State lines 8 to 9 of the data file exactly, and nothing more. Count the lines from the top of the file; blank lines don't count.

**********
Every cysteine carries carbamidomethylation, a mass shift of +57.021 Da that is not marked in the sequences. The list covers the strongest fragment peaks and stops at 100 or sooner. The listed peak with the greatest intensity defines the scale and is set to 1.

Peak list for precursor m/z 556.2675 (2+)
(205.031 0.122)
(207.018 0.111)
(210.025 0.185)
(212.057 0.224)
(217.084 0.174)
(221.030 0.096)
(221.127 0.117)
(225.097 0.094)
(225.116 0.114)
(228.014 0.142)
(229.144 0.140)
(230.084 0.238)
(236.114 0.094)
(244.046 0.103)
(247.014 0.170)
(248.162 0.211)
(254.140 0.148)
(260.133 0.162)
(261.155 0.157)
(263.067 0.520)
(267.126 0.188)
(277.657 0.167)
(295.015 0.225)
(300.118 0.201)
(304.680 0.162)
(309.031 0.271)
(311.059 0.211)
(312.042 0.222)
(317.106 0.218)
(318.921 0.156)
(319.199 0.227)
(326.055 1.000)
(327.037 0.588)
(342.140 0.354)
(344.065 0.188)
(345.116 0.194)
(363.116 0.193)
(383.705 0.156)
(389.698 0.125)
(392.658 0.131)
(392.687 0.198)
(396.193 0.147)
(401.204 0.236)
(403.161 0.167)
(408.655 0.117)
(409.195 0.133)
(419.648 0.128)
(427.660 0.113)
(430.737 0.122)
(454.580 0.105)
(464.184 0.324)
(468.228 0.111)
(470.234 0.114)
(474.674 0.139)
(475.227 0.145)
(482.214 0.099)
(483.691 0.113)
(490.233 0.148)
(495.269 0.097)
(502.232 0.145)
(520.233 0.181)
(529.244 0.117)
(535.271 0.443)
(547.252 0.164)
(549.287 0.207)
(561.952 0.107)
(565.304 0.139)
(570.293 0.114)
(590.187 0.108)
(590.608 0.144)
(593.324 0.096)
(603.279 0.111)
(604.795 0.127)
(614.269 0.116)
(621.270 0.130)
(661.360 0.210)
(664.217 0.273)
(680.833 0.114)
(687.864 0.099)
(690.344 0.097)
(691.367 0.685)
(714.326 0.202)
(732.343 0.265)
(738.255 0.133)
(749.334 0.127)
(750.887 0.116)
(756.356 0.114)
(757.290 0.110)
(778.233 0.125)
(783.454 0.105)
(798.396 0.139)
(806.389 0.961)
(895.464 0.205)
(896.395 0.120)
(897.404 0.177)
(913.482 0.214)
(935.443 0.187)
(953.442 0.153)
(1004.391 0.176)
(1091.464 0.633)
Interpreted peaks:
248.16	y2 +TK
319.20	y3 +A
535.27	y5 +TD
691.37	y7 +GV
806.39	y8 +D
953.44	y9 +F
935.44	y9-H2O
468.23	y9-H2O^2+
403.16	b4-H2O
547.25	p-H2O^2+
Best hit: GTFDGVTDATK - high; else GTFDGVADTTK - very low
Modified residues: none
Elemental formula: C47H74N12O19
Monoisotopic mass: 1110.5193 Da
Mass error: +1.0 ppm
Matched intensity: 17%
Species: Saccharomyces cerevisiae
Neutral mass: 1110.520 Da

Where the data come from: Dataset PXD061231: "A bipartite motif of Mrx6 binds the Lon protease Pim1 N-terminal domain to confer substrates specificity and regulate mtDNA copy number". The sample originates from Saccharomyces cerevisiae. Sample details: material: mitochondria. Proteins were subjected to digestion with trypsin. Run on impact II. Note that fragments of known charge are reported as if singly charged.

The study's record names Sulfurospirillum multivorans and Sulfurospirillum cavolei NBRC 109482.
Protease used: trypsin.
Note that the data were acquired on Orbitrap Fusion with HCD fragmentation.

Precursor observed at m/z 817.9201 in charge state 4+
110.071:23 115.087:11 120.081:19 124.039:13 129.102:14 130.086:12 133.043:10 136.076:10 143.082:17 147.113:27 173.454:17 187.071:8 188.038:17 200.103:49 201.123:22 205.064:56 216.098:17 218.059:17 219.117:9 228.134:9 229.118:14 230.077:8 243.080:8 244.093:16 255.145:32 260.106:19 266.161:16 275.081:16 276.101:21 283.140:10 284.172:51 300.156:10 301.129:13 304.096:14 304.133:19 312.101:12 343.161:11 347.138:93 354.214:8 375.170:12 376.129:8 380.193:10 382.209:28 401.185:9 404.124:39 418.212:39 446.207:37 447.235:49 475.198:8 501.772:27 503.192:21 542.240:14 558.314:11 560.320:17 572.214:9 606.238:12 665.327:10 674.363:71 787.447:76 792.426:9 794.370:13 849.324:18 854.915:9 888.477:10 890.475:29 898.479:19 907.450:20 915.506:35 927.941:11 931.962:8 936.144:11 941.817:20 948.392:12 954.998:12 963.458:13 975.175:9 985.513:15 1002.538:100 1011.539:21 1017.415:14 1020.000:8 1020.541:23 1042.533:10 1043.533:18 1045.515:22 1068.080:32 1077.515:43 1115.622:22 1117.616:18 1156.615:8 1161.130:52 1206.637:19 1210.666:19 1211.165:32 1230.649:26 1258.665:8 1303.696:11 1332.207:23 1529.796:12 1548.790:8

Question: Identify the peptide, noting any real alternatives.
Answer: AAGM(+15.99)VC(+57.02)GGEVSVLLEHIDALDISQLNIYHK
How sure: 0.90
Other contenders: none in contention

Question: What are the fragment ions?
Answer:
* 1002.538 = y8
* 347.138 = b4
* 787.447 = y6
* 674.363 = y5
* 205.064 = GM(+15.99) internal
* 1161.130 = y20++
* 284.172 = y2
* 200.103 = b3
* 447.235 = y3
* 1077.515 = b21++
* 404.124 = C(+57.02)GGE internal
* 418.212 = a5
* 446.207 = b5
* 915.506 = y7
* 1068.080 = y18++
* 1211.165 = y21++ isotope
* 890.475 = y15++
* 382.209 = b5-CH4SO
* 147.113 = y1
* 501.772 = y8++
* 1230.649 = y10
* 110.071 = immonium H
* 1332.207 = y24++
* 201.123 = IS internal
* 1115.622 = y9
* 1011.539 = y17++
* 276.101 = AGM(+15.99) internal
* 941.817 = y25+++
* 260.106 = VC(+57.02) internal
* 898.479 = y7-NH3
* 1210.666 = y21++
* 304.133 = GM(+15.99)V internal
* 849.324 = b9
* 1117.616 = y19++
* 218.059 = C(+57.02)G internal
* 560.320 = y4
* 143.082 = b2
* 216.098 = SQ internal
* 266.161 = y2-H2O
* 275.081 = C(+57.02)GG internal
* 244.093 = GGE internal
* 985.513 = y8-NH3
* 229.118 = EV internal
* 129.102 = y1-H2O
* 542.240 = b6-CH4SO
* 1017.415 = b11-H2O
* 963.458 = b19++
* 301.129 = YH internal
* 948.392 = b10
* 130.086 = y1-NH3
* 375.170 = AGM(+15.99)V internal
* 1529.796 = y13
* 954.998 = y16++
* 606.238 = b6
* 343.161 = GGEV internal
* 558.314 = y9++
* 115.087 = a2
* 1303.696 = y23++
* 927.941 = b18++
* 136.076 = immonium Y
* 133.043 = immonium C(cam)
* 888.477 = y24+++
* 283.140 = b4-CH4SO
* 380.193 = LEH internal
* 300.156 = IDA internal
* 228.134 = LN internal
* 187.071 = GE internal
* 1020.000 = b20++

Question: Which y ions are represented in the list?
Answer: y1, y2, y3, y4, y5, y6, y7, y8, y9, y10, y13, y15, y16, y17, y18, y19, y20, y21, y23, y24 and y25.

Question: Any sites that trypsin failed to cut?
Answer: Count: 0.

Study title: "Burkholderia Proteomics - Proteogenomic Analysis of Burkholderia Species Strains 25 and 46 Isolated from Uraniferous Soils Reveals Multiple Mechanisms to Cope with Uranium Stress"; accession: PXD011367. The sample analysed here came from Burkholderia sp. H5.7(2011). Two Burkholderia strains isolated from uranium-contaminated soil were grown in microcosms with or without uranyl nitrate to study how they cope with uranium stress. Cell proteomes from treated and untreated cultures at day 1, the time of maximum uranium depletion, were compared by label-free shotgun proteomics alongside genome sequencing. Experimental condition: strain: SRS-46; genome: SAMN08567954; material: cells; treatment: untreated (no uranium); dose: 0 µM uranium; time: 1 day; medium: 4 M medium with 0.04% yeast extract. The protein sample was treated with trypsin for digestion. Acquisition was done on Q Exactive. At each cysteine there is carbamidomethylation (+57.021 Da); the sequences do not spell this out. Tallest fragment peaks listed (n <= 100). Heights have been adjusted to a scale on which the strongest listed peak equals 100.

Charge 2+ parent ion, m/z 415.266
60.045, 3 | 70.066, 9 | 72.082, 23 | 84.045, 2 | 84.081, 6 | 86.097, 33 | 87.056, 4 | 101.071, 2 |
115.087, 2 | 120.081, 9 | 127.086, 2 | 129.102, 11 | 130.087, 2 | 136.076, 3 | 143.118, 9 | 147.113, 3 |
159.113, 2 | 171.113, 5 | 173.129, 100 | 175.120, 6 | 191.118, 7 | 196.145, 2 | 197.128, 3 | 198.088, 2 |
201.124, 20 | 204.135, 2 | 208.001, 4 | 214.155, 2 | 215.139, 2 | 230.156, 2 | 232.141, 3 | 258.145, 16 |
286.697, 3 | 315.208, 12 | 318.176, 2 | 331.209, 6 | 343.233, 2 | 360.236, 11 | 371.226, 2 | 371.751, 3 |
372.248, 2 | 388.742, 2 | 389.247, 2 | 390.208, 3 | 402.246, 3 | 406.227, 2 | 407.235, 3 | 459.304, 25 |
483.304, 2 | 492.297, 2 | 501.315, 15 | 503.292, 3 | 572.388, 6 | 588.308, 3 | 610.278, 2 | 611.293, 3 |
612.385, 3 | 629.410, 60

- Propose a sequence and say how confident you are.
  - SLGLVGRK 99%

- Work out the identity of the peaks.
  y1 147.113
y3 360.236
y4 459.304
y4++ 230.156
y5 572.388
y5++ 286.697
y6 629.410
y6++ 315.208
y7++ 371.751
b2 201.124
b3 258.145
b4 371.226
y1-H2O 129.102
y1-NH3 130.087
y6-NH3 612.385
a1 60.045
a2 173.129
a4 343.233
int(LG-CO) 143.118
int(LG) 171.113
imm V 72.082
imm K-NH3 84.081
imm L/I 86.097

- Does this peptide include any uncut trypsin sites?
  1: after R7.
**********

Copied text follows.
(221.030 0.096)
(221.127 0.117)